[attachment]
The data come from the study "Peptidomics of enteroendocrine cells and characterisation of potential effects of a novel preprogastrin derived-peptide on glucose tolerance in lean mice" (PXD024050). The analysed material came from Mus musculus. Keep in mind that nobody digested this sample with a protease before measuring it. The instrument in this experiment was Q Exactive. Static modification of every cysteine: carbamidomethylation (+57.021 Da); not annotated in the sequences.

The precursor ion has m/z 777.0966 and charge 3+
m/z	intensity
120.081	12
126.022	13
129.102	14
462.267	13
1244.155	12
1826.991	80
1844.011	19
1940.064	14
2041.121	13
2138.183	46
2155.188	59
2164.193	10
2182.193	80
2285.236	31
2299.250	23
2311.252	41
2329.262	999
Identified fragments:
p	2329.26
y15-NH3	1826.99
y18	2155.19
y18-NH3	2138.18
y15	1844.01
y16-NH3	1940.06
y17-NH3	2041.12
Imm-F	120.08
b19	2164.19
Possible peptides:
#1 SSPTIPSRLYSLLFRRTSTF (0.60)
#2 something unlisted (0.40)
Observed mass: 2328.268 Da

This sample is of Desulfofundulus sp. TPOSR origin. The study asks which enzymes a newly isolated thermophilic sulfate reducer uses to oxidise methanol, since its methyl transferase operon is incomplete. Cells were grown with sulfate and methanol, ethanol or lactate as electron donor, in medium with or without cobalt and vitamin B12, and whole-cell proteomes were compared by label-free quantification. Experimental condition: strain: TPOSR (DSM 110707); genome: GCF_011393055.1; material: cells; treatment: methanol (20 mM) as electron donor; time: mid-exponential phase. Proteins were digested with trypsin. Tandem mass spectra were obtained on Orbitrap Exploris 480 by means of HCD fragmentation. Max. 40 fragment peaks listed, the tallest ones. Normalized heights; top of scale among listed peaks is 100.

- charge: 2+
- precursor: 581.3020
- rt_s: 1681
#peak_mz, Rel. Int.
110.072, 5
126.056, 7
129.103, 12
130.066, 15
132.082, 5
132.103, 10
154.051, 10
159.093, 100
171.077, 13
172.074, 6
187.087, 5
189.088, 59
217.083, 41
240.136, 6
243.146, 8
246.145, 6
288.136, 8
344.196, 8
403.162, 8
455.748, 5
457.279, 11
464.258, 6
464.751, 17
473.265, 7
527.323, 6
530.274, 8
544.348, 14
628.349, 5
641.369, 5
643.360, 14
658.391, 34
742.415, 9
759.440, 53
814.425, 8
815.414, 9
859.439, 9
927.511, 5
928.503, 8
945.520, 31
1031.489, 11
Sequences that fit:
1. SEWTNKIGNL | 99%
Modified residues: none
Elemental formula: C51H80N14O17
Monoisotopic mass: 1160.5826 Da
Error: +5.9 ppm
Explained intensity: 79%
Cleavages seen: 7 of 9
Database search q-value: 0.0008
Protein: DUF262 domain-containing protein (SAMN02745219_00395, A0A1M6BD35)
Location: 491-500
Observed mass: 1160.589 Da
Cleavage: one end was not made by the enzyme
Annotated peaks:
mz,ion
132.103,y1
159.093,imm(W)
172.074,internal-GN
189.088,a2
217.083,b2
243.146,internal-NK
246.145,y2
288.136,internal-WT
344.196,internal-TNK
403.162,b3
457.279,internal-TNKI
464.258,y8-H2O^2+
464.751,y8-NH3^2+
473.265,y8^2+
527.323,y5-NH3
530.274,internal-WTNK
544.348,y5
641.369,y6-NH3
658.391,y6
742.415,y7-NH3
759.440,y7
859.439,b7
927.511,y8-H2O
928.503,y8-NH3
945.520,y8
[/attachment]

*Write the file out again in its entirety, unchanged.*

The data come from the study "Peptidomics of enteroendocrine cells and characterisation of potential effects of a novel preprogastrin derived-peptide on glucose tolerance in lean mice" (PXD024050). The analysed material came from Mus musculus. Keep in mind that nobody digested this sample with a protease before measuring it. The instrument in this experiment was Q Exactive. Static modification of every cysteine: carbamidomethylation (+57.021 Da); not annotated in the sequences.

The precursor ion has m/z 777.0966 and charge 3+
m/z	intensity
120.081	12
126.022	13
129.102	14
462.267	13
1244.155	12
1826.991	80
1844.011	19
1940.064	14
2041.121	13
2138.183	46
2155.188	59
2164.193	10
2182.193	80
2285.236	31
2299.250	23
2311.252	41
2329.262	999
Identified fragments:
p	2329.26
y15-NH3	1826.99
y18	2155.19
y18-NH3	2138.18
y15	1844.01
y16-NH3	1940.06
y17-NH3	2041.12
Imm-F	120.08
b19	2164.19
Possible peptides:
#1 SSPTIPSRLYSLLFRRTSTF (0.60)
#2 something unlisted (0.40)
Observed mass: 2328.268 Da

This sample is of Desulfofundulus sp. TPOSR origin. The study asks which enzymes a newly isolated thermophilic sulfate reducer uses to oxidise methanol, since its methyl transferase operon is incomplete. Cells were grown with sulfate and methanol, ethanol or lactate as electron donor, in medium with or without cobalt and vitamin B12, and whole-cell proteomes were compared by label-free quantification. Experimental condition: strain: TPOSR (DSM 110707); genome: GCF_011393055.1; material: cells; treatment: methanol (20 mM) as electron donor; time: mid-exponential phase. Proteins were digested with trypsin. Tandem mass spectra were obtained on Orbitrap Exploris 480 by means of HCD fragmentation. Max. 40 fragment peaks listed, the tallest ones. Normalized heights; top of scale among listed peaks is 100.

- charge: 2+
- precursor: 581.3020
- rt_s: 1681
#peak_mz, Rel. Int.
110.072, 5
126.056, 7
129.103, 12
130.066, 15
132.082, 5
132.103, 10
154.051, 10
159.093, 100
171.077, 13
172.074, 6
187.087, 5
189.088, 59
217.083, 41
240.136, 6
243.146, 8
246.145, 6
288.136, 8
344.196, 8
403.162, 8
455.748, 5
457.279, 11
464.258, 6
464.751, 17
473.265, 7
527.323, 6
530.274, 8
544.348, 14
628.349, 5
641.369, 5
643.360, 14
658.391, 34
742.415, 9
759.440, 53
814.425, 8
815.414, 9
859.439, 9
927.511, 5
928.503, 8
945.520, 31
1031.489, 11
Sequences that fit:
1. SEWTNKIGNL | 99%
Modified residues: none
Elemental formula: C51H80N14O17
Monoisotopic mass: 1160.5826 Da
Error: +5.9 ppm
Explained intensity: 79%
Cleavages seen: 7 of 9
Database search q-value: 0.0008
Protein: DUF262 domain-containing protein (SAMN02745219_00395, A0A1M6BD35)
Location: 491-500
Observed mass: 1160.589 Da
Cleavage: one end was not made by the enzyme
Annotated peaks:
mz,ion
132.103,y1
159.093,imm(W)
172.074,internal-GN
189.088,a2
217.083,b2
243.146,internal-NK
246.145,y2
288.136,internal-WT
344.196,internal-TNK
403.162,b3
457.279,internal-TNKI
464.258,y8-H2O^2+
464.751,y8-NH3^2+
473.265,y8^2+
527.323,y5-NH3
530.274,internal-WTNK
544.348,y5
641.369,y6-NH3
658.391,y6
742.415,y7-NH3
759.440,y7
859.439,b7
927.511,y8-H2O
928.503,y8-NH3
945.520,y8